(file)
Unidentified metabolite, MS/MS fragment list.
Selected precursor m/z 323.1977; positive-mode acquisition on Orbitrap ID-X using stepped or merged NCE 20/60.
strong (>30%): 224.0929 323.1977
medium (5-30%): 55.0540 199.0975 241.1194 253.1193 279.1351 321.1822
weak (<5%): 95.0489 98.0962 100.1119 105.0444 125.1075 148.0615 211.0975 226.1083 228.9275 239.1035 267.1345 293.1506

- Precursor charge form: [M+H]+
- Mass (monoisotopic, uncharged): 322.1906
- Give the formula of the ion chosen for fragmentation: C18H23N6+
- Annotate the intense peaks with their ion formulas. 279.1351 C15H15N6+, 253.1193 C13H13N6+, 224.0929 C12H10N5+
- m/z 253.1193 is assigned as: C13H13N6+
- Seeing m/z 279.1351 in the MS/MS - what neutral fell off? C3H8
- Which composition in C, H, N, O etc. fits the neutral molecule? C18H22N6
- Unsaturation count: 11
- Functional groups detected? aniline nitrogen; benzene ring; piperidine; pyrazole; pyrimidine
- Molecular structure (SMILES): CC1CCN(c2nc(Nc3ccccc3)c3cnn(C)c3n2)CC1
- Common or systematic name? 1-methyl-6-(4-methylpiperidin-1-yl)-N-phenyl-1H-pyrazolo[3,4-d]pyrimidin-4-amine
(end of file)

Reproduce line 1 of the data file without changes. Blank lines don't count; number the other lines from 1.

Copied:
Unidentified metabolite, MS/MS fragment list.